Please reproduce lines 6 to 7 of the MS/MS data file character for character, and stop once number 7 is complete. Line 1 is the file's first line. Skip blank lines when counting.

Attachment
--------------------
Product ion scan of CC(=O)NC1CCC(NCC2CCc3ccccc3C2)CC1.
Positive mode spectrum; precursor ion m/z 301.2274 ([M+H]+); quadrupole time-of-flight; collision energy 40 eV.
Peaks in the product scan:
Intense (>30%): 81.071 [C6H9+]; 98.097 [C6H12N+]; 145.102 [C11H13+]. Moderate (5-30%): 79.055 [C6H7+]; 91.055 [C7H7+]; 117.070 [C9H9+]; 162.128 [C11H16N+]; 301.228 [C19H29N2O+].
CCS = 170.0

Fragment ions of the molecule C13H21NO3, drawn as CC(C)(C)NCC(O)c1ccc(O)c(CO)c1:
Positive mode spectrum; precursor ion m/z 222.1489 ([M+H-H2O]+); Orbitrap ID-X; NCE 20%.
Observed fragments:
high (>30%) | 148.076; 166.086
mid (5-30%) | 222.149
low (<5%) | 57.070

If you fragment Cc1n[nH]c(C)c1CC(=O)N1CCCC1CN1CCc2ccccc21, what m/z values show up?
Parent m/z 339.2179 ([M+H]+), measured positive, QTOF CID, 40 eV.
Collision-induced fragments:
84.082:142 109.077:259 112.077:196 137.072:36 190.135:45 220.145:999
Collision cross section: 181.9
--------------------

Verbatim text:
Fragment ions of the molecule C13H21NO3, drawn as CC(C)(C)NCC(O)c1ccc(O)c(CO)c1:
Positive mode spectrum; precursor ion m/z 222.1489 ([M+H-H2O]+); Orbitrap ID-X; NCE 20%.